Tonya Strickland, San Luis Obispo Tribune
About 11,000 people in San Luis Obispo County, primarily from the North and South counties, are enrolled today in individual health insurance policies through Covered California, County Health Officer Dr. Penny Borenstein said Wednesday.
Before Covered California was established in 2014, about 43,000 people, or 16 percent of the county’s total population, were uninsured. Today, that figure is down to 10 percent, Borenstein said.
“We have made a huge dent in that 43,000 number,” she said.
Borenstein’s message was part of a morning event promoting Covered California at Twin Cities Community Hospital in Templeton, when the state health exchange’s executive director stopped there as part of a 38-city bus tour across California to let the public know that open enrollment has started for 2016. The event attracted a few dozen attendees.
Morro Bay resident Nate Hedges is among the 11,000 county residents who have bought an individual health insurance policy through Covered California. Also a certified Covered California enrollment counselor, Hedges spoke at the event.
“My family and I have had Covered California since the beginning, and we’ve benefited from having access to great doctors,” Hedges said. “I recall a time where we missed an appointment with one doctor in San Luis Obispo. And I picked up the phone and made two phone calls and was able to find an excellent specialist right here and that worked out very well for us.”
As a certified enrollment counselor, Hedges said he’s been able to help several people sign up for an insurance policy and to explain the income-based federal subsidies available to offset the cost of monthly premiums. About 90 percent of the 1.3 million Californians enrolled in a health plan through Covered California this year receive some type of subsidy.
Hedges noted that under the federal Affordable Care Act, no one can be denied coverage for a pre-existing condition. Before the health care law went into effect, many people with chronic conditions, such as diabetes, were denied coverage or paid exorbitant amounts for health insurance. Today, that’s not the case, “with many of them paying under $100 a month (for monthly premiums), which is just incredible,” he said.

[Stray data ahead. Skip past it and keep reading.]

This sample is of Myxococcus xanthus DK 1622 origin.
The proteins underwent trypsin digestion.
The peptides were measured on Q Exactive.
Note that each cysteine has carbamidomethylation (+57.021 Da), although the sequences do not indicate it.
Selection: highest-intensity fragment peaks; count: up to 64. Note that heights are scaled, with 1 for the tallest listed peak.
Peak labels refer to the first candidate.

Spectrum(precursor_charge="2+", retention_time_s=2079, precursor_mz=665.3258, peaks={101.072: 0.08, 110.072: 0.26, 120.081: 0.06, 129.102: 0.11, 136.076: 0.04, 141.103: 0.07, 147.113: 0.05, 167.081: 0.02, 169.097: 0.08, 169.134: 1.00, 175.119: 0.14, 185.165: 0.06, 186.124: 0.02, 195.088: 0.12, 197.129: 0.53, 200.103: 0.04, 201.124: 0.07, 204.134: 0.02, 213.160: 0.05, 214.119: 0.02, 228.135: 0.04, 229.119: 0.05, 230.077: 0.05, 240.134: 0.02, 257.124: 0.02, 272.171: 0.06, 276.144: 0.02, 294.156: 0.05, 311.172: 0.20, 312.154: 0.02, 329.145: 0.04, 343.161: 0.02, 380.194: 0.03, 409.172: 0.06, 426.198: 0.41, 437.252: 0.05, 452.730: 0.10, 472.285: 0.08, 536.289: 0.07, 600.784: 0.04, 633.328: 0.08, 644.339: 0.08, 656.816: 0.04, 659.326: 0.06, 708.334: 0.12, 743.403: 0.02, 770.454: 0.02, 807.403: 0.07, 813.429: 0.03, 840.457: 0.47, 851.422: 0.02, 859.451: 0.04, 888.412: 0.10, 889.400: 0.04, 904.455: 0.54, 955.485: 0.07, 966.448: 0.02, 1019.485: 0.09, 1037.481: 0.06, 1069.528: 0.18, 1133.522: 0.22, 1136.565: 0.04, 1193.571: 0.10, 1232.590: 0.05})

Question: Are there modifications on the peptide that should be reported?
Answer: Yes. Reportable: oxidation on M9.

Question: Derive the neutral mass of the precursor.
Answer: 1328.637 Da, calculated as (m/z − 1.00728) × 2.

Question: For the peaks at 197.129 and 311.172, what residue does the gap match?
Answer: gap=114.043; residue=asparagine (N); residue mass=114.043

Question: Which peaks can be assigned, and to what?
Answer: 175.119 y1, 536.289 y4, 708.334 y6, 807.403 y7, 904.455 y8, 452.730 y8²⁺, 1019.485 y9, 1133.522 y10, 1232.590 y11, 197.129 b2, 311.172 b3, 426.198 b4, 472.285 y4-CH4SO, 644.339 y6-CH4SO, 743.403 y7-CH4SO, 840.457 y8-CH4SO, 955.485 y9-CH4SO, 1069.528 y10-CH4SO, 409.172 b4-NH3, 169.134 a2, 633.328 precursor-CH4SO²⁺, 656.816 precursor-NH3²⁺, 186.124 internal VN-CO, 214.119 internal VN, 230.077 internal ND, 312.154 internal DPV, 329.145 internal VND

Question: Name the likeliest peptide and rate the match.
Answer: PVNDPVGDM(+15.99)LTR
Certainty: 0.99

Open enrollment to buy a 2016 individual health insurance policy through Covered California started Sunday and continues through Jan. 31.
San Luis Obispo County residents can choose from three insurance providers for the first time. This year, as in the past, people can compare and purchase a policy on the Covered California website and by calling its information line, or through insurance agents and enrollment counselors certified by Covered California to assist people free of charge. In San Luis Obispo County, about 150 insurance agents and six community agencies have been certified.
Covered California Executive Director Peter Lee spoke at Wednesday’s event.
Afterward, Lee said that this year’s bus tour has a dual focus: making sure Californians know that federal subsidies exist to help cover premiums and to communicate that plans offered through Covered California offer consumers local referral access to big-name medical providers, such as Stanford and Cedars-Sinai medical centers.
“Twin Cities is a front-line hospital, but if you have the worst conditions possible, you have access to … the best hospitals in the world,” Lee said.
Lee said Covered California redesigned its website this year to better highlight the real out-of-pocket costs of the health care plans. For example, in its “shop and compare” online tool, entering a person’s annual income, age and zip code brings up information on what health care plans are available to them and the cost of each plan’s monthly premiums.
The average health care premium cost for an individual is about $600 a month, but subsidies can reduce the out-of-pocket cost for many consumers to $150 per month and as low as $50 depending on income. In previous years, the website didn’t make clear upfront that most of that $600 cost would be covered by subsidies, which may have meant the program lost some sign-ups.
“People just had sticker shock and clicked away,” Lee said. “Now we’ve been pounding the pavement saying that the subsidies exist.”
View original article